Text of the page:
Words and phrases like “mate” and “g’day” and “no worries”.

The amazing (Asian) food that you can find everywhere.

Teh fact that most people don’t take themselves too seriously and are quick to have a laugh.

Morning tea.

Afternoon tea.

I love so much about this nation. So much. (I’ve been here 12 years, duh.)

But there is one thing I hate. (And yes, I know “hate” it a very, very strong word. One I don’t use often.)

Yes, I hate the cockroaches, the ants, and the mosquitoes that I come across on a daily basis… but that’s not what I’m talking about.

What I’m talking about is this:

THE AUSTRALIAN SHOPPING TROLLY.

(Otherwise known as a shopping cart.)

I have never, ever, EVER driven one of these things that steers correctly. Tehy are not made to balance and flow like the American ones.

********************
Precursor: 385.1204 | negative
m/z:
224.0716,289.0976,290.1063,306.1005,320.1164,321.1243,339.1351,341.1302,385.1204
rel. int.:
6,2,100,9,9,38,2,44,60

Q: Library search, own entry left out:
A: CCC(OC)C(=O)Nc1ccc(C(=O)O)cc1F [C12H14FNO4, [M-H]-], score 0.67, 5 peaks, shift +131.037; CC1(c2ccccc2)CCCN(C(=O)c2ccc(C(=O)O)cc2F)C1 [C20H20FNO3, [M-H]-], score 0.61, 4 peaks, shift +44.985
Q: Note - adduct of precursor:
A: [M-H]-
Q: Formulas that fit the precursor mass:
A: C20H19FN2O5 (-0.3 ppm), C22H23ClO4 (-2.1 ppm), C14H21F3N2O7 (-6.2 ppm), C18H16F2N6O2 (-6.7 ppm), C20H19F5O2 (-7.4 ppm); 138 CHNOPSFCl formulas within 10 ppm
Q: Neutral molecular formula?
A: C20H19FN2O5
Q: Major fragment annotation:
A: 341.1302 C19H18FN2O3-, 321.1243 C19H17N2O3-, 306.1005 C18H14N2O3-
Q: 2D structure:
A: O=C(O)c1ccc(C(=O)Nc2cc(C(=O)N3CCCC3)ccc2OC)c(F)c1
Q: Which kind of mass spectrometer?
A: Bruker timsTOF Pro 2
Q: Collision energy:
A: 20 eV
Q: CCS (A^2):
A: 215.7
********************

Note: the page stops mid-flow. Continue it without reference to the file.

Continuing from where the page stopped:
They simply will not go in a straight line when in less than perfect circumstances.

Going around a bend (with a full cart) is like trying to pull a semi-truck around a hair-pin turn on the side of a mountain pass. Ugh.

Trying to push a cart with 50+ pounds of groceries in it and steering it in teh right direction when there is any remote slope to the ground is virtually impossible… Comparable to crocodile wrestling. (Just try to imagine that.)

I’m convinced that the CEOs of Woolworths and Coles have never gone grocery shopping a day in their lives.

If they had we would be seeing some radical reforms in the trolly department.

A nation that’s built the Sydney harbor bridge, hosted the Olympics, and engineered countless other modern marvels…. yet they can’t figure out how to make a decent shopping cart.

(Embarrassing.)

So this, my friends, is the thing I hate about Australia.

Shopping trollies.

STOP.

 

Q for you: Have you ever tried to wrangle an Australian shopping cart?

 

Love,
A

 

Click Clink Five | Five minutes a day, unedited